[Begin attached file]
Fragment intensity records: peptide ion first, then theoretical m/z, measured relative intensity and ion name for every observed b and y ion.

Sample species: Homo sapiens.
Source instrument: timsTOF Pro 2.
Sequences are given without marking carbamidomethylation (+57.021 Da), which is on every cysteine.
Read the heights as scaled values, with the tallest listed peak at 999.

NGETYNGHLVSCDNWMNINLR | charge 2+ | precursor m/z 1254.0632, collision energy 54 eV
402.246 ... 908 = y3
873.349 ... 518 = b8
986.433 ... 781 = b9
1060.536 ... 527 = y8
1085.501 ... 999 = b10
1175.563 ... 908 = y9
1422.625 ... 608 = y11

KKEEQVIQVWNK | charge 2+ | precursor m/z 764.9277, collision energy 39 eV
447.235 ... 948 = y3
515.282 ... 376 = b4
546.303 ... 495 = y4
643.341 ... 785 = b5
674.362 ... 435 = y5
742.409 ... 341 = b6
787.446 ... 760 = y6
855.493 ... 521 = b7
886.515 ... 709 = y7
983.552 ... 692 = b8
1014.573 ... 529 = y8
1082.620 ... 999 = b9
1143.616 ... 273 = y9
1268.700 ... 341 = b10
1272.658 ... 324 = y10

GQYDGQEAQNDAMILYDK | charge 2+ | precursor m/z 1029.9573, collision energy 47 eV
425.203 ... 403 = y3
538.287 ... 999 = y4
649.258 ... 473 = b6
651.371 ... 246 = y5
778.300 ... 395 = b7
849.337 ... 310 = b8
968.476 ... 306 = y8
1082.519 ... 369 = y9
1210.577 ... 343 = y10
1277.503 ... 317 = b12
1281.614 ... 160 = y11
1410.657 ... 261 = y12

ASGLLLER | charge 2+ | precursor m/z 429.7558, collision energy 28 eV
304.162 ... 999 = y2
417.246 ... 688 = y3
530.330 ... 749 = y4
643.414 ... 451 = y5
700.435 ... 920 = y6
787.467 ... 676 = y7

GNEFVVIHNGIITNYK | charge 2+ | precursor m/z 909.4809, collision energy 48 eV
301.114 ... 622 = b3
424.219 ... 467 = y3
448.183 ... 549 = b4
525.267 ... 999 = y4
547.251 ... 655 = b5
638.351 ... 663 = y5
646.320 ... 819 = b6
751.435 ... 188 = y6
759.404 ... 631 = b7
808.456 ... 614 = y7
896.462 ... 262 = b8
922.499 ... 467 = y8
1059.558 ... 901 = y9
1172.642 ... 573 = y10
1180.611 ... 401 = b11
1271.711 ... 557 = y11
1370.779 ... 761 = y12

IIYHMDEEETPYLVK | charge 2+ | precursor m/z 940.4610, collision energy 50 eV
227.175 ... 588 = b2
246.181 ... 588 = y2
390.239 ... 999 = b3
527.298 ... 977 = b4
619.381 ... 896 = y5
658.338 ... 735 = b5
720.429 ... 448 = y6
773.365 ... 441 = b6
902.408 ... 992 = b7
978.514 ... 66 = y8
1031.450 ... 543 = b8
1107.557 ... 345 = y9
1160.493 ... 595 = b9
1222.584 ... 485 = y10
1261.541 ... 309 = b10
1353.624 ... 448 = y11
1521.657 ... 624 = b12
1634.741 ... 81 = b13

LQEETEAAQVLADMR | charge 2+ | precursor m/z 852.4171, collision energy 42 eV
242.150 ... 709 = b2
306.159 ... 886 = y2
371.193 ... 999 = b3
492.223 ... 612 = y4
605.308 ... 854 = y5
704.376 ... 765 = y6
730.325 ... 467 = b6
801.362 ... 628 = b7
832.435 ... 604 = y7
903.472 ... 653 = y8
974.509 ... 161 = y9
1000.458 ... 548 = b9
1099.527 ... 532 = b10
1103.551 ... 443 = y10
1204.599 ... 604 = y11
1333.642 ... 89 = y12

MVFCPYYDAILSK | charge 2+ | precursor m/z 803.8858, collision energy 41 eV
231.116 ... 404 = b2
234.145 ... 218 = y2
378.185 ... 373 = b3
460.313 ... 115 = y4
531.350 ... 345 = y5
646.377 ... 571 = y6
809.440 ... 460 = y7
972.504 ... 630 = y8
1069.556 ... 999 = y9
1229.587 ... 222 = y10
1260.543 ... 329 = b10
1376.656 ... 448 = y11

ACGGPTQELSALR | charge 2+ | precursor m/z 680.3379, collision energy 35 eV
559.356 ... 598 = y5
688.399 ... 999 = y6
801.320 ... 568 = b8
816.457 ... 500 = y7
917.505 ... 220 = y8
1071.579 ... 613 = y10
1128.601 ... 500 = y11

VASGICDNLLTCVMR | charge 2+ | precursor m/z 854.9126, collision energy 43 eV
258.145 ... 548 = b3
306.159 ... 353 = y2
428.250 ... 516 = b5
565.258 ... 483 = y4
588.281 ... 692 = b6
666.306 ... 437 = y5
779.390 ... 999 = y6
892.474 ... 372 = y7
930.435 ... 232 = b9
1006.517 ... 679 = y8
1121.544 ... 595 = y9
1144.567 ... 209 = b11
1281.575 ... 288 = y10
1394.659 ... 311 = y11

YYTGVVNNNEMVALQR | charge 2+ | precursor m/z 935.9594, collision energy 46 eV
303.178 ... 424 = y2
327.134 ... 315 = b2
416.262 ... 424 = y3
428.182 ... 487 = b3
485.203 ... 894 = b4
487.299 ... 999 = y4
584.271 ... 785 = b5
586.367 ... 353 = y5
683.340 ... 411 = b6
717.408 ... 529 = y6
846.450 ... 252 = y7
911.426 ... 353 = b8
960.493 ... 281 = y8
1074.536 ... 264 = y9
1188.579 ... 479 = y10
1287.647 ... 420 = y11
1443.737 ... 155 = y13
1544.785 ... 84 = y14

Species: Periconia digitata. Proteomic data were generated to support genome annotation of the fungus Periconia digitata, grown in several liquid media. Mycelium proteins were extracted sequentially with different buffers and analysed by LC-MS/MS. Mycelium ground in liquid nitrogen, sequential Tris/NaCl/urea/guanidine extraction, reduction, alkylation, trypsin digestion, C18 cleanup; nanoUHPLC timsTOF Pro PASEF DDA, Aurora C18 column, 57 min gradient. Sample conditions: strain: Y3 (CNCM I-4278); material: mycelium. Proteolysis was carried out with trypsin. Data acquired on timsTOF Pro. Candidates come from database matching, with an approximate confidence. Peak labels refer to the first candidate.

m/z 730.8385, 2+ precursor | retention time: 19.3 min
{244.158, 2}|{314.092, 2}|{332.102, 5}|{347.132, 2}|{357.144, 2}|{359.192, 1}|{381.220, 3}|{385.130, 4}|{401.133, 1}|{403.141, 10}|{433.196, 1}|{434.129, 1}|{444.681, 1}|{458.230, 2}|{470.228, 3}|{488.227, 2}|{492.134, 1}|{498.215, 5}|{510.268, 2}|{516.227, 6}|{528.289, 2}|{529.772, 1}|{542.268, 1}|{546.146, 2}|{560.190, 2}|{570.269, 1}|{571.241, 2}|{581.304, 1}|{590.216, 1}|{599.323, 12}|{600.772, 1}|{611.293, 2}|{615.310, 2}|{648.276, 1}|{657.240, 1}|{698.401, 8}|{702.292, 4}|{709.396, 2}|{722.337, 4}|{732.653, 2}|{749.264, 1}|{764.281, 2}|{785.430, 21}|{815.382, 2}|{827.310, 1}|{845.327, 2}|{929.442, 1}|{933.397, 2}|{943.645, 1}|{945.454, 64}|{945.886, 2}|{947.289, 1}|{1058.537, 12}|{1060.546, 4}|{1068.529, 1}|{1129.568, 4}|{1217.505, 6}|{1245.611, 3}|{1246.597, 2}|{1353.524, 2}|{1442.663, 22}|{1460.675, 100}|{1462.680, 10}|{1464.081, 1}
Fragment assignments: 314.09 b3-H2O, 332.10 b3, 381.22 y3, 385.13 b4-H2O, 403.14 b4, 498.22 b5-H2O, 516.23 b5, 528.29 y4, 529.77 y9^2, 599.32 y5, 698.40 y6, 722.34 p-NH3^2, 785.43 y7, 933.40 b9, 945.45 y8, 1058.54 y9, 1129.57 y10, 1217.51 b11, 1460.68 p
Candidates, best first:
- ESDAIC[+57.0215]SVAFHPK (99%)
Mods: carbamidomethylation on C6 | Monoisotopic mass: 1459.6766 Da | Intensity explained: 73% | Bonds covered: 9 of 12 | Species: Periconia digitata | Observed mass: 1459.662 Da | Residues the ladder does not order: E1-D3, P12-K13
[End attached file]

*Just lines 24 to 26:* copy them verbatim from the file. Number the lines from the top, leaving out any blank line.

983.552 ... 692 = b8
1014.573 ... 529 = y8
1082.620 ... 999 = b9